. ... ment most be submitted to tba
- m Dragoman not later than
l"Z Iw"lr evening In order to be aa
t, ' sored of publication on Saturday.
aLli'l.javi - .
" ' ' Lutheran
Jev. Blasburg. pastor. English
, Lutheran Services will be held at 2
o'clock Sunday at the ; Christian
'Church. Rev. Minnernan will be the
Come to the church with the friendly
spirit. - -
Corner College and Alta streets. G.
I Clark, pastor, residence SO Alta.
Sabbath School Sunday morning at
10 o'clock. This is Rally Day wtth'alted ruler of the local lodge and has
day became secretary of the lodge,
succeeding Judge Thomas Fits Gerald,
whose resignation was presented and
accepted at the last meeting of the
lodge in September. All books will
hereafter be kept at Mr. Quinlan's of
fice in the club.
Ten years ago Mr. Quinlan was ex-
' Service ll:o a. m. Sermon by J.
8. Hurlburt, General Missionary of the
. Oregon Congretional Conference.
our school and a full attendance is urg
ed, a special program has been prepar-
ea. v e have classes for all ages.
Communion service, baptism of chil
dren or adults and the reception of new
members will take place at the eleven
o clock hour, you are invited to our
The C. E. Fellowship hour at 6.45.
Topic, "Church Privileges and Obli
gations,'' Psalm 84.
At the 7:30 service the pastor will
speak on the very common yet always
up-to-date-subject, ""Service." Special
music by the chorus choir under the
direction of Mrs. Forshaw, both morn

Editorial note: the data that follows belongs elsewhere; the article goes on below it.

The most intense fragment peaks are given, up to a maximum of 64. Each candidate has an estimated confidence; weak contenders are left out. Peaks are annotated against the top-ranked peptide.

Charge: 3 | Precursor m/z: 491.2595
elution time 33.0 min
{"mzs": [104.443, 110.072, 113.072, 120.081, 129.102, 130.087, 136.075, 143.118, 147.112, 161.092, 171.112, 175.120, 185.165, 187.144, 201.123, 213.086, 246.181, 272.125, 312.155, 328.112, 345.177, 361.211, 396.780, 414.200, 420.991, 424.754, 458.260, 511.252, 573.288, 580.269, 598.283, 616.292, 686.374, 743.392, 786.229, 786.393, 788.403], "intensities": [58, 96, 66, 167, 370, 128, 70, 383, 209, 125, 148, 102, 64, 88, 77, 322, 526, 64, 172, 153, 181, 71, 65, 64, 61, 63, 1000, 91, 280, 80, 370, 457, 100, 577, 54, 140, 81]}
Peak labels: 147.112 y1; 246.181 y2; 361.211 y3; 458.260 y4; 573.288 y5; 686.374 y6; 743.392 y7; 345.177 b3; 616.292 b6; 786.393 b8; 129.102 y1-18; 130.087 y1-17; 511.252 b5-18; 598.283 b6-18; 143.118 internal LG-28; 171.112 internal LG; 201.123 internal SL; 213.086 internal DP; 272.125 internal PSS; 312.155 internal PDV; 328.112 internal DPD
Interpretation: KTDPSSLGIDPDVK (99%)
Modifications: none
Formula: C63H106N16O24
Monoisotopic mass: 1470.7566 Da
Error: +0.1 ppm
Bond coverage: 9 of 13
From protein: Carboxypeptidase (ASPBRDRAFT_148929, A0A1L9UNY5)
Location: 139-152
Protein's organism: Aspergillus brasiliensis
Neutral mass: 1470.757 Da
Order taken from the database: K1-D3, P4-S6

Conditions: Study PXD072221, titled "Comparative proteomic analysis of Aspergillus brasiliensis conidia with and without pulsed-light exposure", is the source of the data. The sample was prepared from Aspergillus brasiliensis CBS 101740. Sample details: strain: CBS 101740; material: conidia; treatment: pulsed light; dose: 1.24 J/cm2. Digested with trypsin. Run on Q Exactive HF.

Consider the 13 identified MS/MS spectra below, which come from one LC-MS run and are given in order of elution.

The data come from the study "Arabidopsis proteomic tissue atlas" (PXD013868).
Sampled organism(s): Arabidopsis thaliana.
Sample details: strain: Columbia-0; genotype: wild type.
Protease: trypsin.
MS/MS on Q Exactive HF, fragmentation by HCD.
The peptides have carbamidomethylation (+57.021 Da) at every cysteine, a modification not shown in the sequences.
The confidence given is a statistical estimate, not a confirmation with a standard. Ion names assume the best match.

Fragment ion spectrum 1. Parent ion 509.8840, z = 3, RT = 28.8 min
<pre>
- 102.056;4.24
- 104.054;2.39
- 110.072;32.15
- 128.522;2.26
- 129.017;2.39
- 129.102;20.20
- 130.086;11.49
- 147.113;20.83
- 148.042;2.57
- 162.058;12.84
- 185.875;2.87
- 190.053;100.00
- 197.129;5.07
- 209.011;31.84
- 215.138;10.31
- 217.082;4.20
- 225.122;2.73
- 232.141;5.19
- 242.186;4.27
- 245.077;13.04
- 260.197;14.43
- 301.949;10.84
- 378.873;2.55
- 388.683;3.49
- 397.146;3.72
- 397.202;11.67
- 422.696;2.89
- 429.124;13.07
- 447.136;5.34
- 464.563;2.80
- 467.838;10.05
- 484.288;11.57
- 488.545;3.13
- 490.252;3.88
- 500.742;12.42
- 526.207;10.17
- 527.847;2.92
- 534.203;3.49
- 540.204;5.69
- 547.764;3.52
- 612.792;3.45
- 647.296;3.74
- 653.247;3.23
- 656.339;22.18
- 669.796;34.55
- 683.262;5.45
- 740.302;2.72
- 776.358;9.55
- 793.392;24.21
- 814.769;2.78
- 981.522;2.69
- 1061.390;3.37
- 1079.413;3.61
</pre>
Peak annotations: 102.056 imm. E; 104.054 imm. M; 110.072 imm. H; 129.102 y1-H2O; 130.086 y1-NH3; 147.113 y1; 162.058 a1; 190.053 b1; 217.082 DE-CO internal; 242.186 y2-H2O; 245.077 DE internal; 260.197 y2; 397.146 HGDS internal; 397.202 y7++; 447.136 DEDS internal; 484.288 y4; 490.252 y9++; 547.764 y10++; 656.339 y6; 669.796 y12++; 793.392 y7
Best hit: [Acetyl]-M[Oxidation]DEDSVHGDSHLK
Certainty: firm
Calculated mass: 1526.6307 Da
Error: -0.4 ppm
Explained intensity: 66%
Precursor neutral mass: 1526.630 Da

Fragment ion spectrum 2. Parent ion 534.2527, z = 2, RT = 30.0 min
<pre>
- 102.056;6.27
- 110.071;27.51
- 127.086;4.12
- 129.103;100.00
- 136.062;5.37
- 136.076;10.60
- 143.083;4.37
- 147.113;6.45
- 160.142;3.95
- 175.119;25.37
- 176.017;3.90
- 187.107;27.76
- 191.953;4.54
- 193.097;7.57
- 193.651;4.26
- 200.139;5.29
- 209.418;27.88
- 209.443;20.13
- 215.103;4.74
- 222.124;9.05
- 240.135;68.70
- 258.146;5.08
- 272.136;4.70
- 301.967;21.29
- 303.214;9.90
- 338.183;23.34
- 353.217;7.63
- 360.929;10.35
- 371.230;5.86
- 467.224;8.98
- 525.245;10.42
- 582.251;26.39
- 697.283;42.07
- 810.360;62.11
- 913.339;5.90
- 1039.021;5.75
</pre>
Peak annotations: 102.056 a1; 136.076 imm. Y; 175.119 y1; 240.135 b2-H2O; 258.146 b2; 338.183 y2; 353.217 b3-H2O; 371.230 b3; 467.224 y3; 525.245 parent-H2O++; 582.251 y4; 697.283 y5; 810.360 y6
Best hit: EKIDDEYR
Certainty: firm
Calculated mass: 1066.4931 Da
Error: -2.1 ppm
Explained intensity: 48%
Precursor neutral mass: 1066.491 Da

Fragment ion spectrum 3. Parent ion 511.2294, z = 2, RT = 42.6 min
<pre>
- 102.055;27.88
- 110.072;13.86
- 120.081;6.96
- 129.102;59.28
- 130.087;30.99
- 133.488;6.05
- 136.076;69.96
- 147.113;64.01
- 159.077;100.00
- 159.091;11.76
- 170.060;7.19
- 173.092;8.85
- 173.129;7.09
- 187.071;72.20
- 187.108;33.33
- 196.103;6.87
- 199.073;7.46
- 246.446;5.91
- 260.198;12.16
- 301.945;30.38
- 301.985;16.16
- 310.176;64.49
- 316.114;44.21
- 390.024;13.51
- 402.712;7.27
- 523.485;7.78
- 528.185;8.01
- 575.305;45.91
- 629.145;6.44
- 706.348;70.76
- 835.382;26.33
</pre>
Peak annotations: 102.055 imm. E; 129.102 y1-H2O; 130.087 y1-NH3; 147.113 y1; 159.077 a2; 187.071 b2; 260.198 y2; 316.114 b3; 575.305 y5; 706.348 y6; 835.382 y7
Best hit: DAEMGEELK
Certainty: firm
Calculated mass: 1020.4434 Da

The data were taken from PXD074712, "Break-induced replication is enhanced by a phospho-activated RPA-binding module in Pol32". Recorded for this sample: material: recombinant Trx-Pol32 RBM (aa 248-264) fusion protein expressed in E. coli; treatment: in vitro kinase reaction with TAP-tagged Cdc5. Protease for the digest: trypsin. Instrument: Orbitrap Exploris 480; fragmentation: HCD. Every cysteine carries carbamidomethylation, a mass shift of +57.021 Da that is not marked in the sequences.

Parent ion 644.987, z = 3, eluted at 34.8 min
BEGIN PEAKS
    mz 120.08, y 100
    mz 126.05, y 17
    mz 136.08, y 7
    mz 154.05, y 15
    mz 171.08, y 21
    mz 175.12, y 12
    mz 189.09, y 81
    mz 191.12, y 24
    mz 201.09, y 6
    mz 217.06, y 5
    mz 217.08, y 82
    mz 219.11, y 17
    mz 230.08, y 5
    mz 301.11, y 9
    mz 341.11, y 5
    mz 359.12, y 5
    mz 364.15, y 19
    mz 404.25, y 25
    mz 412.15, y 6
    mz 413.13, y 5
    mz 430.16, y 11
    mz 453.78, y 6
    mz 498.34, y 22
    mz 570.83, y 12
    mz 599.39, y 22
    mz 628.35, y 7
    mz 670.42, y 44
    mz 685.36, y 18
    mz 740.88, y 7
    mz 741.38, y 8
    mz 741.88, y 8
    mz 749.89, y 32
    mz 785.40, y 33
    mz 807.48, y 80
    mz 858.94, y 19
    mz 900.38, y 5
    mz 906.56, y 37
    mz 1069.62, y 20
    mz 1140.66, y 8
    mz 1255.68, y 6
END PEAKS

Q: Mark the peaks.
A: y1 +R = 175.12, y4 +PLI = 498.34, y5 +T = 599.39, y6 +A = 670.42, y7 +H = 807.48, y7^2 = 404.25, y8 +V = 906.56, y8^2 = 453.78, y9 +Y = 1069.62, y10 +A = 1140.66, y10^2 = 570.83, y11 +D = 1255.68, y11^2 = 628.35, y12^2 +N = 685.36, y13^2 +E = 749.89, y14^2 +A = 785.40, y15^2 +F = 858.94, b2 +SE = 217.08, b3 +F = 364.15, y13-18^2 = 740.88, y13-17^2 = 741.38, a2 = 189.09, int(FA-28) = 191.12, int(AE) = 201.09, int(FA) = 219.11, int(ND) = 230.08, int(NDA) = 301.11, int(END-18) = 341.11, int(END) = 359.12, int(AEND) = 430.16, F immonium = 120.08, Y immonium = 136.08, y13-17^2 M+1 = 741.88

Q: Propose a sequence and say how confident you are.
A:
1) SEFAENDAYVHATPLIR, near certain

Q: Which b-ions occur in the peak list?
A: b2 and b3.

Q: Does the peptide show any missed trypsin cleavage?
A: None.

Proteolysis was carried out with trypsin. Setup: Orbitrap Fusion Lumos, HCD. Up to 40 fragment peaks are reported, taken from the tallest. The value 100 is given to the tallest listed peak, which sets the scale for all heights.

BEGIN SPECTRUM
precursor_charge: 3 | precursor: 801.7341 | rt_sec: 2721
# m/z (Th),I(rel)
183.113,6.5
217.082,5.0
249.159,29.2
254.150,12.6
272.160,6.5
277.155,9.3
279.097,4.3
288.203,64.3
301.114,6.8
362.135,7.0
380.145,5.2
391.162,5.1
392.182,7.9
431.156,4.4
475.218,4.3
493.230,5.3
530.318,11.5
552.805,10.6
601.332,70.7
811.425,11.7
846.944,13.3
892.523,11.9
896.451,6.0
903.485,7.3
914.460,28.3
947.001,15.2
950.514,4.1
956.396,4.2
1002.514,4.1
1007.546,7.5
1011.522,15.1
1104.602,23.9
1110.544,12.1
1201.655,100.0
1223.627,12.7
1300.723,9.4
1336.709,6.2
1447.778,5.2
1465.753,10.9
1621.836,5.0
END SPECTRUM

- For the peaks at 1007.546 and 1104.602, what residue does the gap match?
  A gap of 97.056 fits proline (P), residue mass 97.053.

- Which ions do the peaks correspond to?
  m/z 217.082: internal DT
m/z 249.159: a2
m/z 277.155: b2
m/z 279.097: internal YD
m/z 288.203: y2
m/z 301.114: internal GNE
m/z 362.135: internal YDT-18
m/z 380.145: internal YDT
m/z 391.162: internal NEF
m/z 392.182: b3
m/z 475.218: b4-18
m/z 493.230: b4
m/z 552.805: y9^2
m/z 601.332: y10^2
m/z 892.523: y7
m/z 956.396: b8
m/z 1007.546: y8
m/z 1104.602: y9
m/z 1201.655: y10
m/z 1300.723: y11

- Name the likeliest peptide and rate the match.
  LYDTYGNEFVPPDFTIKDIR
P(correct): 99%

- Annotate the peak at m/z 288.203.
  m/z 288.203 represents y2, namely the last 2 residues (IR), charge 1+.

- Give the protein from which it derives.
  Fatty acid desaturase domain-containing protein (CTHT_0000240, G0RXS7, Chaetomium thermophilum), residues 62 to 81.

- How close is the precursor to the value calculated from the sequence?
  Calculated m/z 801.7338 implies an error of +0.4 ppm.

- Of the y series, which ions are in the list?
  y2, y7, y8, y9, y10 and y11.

ing and evening. j
held nearly every other office save
that of secretary. Judge Fits Gerald,
likewise. Is a past exalted ruler, hav
ing held that office for three terms be
fore becoming secretary in 1908. He
has served continuously as secretary
for more than 12 years.
With Judge Fits Gerald's resigna
tioa the lodge voted him a lilt mem
bership In recognition of his long ser
vice. He is cne of the veteran mem
bers of the Jocai -lodge, having joined
when the membership was about 50,
the senate from Michigan," the secre
tary declared, "the republicans could
not have organized the senate, could
not have packed the foreign relations
committee against the league of nati
ons; could not have packed the fin
ance committee against any reduc
tion in taxes, and could not have
packed other committees against any
legislation looking to the reduction of
the cost of living. By means of this
slender and corrupt majority, every
measure looking to world peace and
world stability and national develop
ment has been frustrated."
Church of the Redeemer.
Corner Alta and Johnson. Rev.
Baptist Churvh - A,1,eu uutiwo, rector. Hunaay
" Rev. W. 11. Cox. pastor. Phone ll7.iscnOT'" m-- morning service, 11
"Sunday morning Sunday school. Mr.!"' T. :. e.ven n . m" A
Y. M. Rilev. r,t sin Mh,.,. eoraiai invitation extendea to all.
'service, 11.-00, ubect"The Wonders
of Our God."
Sunday night B. Y. P. t Miss Ifin
ta Clark president. :0. Preaching
service 7:30, subject, "A Living Dog is
l etter Than a Dead Lion." Wednes
day night, 7:80. prayer and Bible
study. Tou are cordially invited to
worship with us. If you have not been
'to church for from 1 to 20 years make
a fresh start this week and bring your
friends and you will find a warm welcome.
First Church of Christ. Scientist,
holds services at tit 1-r Main street.
First stairway north of the Inland
Empire Bank.) Sunday services are
at 1 a- m. and at 8 p. m. The subject
of the lesson-sermon for Sunday Oct.
8, "Unreality." Sunday school starts
at 10 a. m.